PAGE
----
To those people who live in and love Montana, I must apologize for the following statement. Northern Montana is very long east to west and very monotonous. Coming from Nebraska, I can relate to the umbrage that might be taken to this comment, as we often hear the same thing and know it certainly does not apply to the entire state. However, our travel this trip through this part of the state fighting a fierce crosswind was less than enjoyable.
Northern Montana Lake Fresno
We did find a lovely spot overlooking Lake Fresno to camp for the night. There were numerous campers parked there but no people. We assumed they were snagging their sites for the upcoming Memorial Day weekend.
This might be an appropriate time to add comments about our “camping.” Our RV was equipped with all the comforts of home and our meals were most definitely not hot dogs and beans. In addition to a full stove and microwave, we had a nice little grill. Our typical dinners would be something like grilled steak or chicken, potatoes or rice pilaf, and corn on the cob or fresh green beans. Not exactly roughing it.
We crossed the border into Canada at Couts. I don’t think that border agent liked his job all that much. He was definitely not pleasant! His questioning seemed a little over the top. In our experiences in the past we have found Canadians to be very friendly so maybe it’s just the border agent thing.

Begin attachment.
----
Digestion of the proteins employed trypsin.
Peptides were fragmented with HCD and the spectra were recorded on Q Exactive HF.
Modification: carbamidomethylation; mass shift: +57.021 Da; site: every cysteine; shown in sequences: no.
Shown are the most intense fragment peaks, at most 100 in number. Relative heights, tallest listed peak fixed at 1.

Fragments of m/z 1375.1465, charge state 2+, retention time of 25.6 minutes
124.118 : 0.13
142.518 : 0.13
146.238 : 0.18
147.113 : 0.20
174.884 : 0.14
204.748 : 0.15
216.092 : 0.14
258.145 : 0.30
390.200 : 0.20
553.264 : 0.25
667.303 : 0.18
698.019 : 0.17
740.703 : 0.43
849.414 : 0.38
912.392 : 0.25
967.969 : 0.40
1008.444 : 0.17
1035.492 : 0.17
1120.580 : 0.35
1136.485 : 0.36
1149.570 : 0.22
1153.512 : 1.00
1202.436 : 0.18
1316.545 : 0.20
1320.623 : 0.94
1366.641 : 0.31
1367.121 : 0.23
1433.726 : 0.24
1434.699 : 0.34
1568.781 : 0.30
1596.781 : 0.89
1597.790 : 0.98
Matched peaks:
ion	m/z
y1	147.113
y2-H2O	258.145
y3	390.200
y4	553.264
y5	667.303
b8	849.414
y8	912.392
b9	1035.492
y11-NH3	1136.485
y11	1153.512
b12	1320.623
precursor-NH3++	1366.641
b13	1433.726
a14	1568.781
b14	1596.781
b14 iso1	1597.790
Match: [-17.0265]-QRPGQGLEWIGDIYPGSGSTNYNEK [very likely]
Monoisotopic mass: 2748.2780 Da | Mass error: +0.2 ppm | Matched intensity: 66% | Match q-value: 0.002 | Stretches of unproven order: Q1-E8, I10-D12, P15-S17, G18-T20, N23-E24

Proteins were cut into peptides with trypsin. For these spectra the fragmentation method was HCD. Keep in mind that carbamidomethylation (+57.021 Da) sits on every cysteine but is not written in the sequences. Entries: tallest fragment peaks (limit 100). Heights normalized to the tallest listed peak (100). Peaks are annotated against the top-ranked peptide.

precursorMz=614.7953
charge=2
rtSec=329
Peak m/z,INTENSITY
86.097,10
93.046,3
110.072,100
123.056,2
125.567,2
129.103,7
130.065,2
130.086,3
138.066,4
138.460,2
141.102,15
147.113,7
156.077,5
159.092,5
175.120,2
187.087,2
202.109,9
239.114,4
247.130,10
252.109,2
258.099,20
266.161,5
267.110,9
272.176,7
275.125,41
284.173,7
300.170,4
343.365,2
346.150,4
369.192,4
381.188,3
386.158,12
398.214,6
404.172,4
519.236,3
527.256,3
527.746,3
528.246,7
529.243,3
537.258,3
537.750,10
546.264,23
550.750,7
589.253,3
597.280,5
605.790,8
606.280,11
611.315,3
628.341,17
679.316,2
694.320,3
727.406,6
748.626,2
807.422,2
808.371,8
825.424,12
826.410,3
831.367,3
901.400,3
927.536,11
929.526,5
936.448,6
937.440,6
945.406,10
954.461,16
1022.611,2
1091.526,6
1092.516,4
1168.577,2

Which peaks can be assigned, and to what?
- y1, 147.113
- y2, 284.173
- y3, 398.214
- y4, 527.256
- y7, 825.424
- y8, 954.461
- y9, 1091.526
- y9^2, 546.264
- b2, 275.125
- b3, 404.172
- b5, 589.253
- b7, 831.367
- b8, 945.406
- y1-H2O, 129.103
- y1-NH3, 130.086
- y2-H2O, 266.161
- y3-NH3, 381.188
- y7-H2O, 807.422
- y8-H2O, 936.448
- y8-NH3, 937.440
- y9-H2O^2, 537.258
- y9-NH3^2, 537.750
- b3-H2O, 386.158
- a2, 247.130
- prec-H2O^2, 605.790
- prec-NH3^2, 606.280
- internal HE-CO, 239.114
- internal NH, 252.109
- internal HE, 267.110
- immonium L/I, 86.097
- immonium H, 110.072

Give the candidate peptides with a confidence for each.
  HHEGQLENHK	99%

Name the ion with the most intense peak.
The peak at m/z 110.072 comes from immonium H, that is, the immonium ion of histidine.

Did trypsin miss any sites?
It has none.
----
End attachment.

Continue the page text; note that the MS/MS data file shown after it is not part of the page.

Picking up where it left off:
Our next encounter with Canadians was what we had expected. We stopped at the Milk River Visitors’ Center and the young ladies there were extremely welcoming and very helpful. They steered us to some secondary roads that would help us avoid Calgary and its traffic and provided us with much information and numerous brochures.They also encouraged us to stop in Lethbridge at Fort Whoop-Up National Historic Site. We went there and were glad we did.
Fort Whoop-Up Exterior Fort Whoop-Up Interior
This fort is a replica reconstruction of the original fort with three museum galleries and numerous period rooms. The self-guided tour accompanied by the Voices from the Past program – audio vignettes presented by various scoundrels and lawmen who called Fort Whoop-Up home – was most interesting.
Originally called Fort Hamilton, the fort was built by Montana traders, and was the largest of 110 established posts and forts throughout Blackfoot country. Because of the use of whiskey to “encourage” trade, the fort developed an infamous reputation and became known as Fort Whoop-Up.
This reputation and the fact that an American flag was said to be flying over Canadian territory led to the formation of the North West Mounted Police in 1873. The Mounties arrived at Fort Whoop-Up in October 1874, their task being to establish Canadian sovereignty in the Northwest and to control the alcohol trade. A Fort Benton newspaper was the first to report that the Canadian Mounties “always get their man.” In 1875, the Mounties established a post at the fort by renting one of the buildings and for the next twelve years, the Fort continued to trade and host a Mounted Police post – an unusual arrangement! We’re assuming that the whooping-up at Fort Whoop-Up also settled down.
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